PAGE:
The Financial Services Authority (FSA) has fined three Lloyds Banking Group (LBG) firms a total of £4.3m for failings that resulted in up to 140,000 customers receiving delayed payment protection insurance (PPI) redress.
The three firms are Lloyds TSB Bank, Lloyds TSB Scotland and Bank of Scotland.
Between May 2011 and March 2012, LBG sent more than 580,000 decision letters to PPI complainants agreeing to pay redress to them.
FSA rules state that redress must be paid promptly and, in line with that, LBG aimed to make payment within 28 days.
However, a series of failures meant that not all customers were paid redress within that time frame.
While up to 140,209 customers - nearly a quarter - received payment after 28 days about 87,000 had to wait more than 45 days.
Some 56,000 had to wait more than 60 days, 29,000 more than 90 days and 8,800 more than six months.
Of the total, 24,589 payments "inadvertently dropped out" of the process and LBG had to take action to ensure the payments were made. The payments were identified as a result of customers calling to chase payment and media attention.
The FSA added that when customers telephoned LBG to enquire about the non-receipt of expected PPI redress payments, deficiencies in its process meant LBG was unable to fast-track the payment to the customer, inform them when payment would be made, or explain why it had been delayed.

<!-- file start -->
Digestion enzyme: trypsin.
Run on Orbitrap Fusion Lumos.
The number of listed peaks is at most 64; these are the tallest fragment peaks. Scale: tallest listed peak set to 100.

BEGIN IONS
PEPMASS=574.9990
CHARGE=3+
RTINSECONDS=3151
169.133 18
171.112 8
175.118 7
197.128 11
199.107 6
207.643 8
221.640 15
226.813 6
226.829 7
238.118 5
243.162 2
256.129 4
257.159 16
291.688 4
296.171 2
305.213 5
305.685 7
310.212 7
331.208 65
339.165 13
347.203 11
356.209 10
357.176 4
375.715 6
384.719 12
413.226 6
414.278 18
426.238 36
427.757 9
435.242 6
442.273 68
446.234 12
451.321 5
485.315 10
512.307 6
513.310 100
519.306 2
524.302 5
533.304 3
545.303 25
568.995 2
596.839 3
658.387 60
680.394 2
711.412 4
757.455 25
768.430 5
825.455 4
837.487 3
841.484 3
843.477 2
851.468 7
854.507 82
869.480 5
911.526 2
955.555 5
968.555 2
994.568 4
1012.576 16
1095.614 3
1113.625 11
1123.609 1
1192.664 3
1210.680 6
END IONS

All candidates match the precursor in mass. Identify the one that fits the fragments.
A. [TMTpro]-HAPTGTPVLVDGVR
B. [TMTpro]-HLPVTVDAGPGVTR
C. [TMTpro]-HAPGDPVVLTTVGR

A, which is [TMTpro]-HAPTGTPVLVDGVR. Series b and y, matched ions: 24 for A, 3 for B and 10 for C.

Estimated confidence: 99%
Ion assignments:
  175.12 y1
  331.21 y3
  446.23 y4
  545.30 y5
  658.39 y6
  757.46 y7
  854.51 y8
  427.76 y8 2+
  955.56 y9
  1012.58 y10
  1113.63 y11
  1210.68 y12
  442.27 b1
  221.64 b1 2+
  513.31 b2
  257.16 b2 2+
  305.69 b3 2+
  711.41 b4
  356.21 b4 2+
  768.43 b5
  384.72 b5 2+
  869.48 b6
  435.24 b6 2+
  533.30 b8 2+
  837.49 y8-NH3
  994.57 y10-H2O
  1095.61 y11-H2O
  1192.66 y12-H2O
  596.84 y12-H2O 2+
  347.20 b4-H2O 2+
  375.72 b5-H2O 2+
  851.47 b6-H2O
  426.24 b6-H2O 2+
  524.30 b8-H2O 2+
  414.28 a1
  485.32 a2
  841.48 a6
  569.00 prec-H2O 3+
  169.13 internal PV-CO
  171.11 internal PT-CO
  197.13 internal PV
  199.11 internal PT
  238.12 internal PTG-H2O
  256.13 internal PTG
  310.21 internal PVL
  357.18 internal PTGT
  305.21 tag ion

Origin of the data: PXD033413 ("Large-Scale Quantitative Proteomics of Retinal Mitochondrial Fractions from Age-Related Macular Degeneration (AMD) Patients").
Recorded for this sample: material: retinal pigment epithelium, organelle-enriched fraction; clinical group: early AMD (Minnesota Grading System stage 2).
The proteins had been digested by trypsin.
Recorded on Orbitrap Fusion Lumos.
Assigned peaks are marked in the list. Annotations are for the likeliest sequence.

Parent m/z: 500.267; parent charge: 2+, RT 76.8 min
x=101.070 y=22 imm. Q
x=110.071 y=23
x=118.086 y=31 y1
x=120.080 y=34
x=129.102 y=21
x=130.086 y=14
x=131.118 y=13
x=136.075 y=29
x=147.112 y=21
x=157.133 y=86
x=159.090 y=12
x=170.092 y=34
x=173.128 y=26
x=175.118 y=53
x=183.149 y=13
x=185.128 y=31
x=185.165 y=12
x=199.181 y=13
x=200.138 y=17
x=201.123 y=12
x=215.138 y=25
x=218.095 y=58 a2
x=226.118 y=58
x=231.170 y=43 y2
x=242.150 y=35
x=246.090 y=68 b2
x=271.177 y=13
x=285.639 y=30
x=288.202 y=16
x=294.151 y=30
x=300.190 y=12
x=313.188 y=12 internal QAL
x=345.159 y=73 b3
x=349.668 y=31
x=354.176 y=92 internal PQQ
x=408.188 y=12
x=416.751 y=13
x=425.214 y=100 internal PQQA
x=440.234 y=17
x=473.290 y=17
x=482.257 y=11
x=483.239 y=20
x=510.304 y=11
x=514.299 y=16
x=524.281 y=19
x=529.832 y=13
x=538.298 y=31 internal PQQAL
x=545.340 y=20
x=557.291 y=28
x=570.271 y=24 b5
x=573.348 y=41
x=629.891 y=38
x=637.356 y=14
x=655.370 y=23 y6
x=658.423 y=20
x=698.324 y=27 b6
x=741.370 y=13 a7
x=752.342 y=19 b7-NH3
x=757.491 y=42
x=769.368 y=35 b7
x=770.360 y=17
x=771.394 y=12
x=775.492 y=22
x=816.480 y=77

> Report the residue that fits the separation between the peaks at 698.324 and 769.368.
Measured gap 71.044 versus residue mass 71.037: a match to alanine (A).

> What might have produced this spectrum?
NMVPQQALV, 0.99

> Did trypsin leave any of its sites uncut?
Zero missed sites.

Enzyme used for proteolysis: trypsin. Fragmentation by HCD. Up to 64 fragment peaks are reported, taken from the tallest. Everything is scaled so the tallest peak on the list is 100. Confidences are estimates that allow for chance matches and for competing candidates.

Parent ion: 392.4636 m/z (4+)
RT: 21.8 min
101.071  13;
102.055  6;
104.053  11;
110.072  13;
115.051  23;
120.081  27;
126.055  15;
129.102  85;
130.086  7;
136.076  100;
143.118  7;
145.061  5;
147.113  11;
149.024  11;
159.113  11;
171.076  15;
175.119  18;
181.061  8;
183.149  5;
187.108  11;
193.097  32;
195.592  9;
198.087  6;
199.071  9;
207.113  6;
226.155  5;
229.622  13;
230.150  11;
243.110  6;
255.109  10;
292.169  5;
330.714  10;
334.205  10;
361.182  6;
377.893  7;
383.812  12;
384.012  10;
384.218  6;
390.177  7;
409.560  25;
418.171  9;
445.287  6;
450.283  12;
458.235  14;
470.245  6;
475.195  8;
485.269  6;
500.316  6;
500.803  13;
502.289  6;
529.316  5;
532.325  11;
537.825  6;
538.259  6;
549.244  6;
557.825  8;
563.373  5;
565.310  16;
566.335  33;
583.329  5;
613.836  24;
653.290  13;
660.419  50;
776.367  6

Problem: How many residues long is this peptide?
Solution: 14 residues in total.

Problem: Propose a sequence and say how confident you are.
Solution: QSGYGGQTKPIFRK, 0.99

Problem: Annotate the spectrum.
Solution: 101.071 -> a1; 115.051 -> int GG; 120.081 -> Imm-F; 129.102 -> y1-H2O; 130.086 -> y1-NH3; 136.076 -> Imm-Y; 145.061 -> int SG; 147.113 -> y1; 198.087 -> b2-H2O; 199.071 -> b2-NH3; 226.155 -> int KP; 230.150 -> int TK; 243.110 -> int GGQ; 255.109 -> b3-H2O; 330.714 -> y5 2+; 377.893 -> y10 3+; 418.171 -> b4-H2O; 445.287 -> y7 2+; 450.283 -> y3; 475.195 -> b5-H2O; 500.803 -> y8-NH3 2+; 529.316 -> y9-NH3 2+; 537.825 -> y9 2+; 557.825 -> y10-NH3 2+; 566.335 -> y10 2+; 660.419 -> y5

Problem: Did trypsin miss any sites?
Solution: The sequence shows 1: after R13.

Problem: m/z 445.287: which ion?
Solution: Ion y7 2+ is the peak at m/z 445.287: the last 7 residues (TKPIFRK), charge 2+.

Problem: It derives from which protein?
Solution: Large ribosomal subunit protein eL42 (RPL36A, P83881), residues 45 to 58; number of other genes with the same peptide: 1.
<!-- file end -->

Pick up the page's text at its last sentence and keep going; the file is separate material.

FSA director of enforcement and financial crime Tracey McDermott said: "The industry let customers down badly in relation to the sale of PPI. The significant volume of complaints is a product of LBG's own failings and the least customers can now expect is that redress, when it is due, will be paid promptly.
"In short, LBG's PPI redress payment systems fell well below the standard the FSA expects, and the size of this fine reflects how seriously we view these breaches. All regulated firms must treat those who complain fairly and that includes paying redress promptly when it is due.
"PPI is an area of continuing focus for the FSA and we continue to monitor how firms handle complaints and pay redress."
LBG agreed to settle with the FSA at an early stage of the investigation and therefore qualified for a 30% discount. Without the discount LBG would have been fined just over £6m.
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